There are so many forms of violence against women – political, economical, as well as domestic and sexual violence.
In Africa’s conflict and war zones the rates for rape and abuse are extremely high. Assaults at home or at the workplace are unfortunately part of the everyday life of many African women. Reasons therefore are often the very patriarchal structures of the countries, in which legally protected rights for women mostly don’t even exist. In some countries, there exists a form of cultural determined violence, which is forced on very young girls: Female Genital Mutilation. Those are not only very painful, but also life-long degrading procedures, which are trivialized, legitimized and accepted by society justified by longstanding traditions.
The Day for the Elimination of Violence against Women appeals to question this acceptance, to uncover any form of violence against women, to confront it instead of denying it. And to be persistent and ask over and over, what can be done, to protect the affected persons actively from violence.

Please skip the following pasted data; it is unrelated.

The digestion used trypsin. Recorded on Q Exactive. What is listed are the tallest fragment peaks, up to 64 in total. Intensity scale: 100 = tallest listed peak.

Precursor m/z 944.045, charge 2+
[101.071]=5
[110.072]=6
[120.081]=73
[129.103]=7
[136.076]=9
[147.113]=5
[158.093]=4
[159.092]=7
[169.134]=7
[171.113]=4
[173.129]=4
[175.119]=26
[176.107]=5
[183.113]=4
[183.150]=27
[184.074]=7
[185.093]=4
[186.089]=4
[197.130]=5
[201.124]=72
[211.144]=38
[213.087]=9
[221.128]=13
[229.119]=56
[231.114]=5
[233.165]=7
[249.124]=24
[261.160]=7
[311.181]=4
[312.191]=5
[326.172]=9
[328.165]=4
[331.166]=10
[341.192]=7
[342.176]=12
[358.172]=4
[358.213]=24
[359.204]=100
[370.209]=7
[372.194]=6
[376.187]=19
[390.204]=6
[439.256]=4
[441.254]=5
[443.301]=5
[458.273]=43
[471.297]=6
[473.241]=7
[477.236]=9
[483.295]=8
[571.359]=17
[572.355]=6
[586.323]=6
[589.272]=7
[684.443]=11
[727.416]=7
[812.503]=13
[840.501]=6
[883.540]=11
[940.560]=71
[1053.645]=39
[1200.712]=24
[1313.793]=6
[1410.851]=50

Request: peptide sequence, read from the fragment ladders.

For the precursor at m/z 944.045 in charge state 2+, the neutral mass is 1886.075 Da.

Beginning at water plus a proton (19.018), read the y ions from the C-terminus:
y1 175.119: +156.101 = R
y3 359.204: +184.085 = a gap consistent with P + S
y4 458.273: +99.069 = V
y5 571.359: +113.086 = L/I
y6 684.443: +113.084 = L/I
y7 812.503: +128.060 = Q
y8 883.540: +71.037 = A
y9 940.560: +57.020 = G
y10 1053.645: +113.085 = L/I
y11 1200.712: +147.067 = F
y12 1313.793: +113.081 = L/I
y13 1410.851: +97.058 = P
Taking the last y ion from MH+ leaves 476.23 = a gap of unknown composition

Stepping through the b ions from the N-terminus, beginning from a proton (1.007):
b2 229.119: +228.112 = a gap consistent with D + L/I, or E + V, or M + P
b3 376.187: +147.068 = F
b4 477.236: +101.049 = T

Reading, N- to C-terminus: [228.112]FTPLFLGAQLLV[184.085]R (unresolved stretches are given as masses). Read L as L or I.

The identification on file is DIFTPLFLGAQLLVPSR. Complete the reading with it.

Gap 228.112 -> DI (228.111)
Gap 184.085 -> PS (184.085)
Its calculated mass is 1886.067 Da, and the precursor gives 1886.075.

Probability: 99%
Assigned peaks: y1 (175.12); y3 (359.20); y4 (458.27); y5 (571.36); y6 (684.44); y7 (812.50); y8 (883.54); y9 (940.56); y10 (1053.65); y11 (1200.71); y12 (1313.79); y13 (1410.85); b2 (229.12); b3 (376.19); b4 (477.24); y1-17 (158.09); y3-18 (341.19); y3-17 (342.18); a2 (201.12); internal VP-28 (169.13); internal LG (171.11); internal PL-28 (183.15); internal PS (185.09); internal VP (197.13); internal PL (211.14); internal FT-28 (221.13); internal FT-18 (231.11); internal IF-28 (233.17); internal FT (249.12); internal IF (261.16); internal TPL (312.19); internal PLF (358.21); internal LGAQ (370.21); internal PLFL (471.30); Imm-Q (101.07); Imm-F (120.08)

During my talks with African women, I was able to learn a lot about concrete measures and developments tackling the problem that are already in place; Women take more powerful positions in politics and trade. Rwanda, for example; here, already more than 50% of the parliamentarians are female.
Women are more mutually supportive and cooperate in networks. For example in the judicial system; there are groups of lawyers which offer legal advice and help to abused women – free of charge. Violent offenders are persecuted and punished more insistently by the authorities. As for the administration of justice, more and more laws are drafted and passed, which guarantee women more protection.
Fact is that, first of all, there must be more awareness for the appreciation of women as an absolutely equal part of society. Especially in strongly male determined structures. Dominant behavior, abuse of power, tradition as legitimation for violence – All of this should be opposed by a sharp, respectful and modern mind, in Africa and worldwide.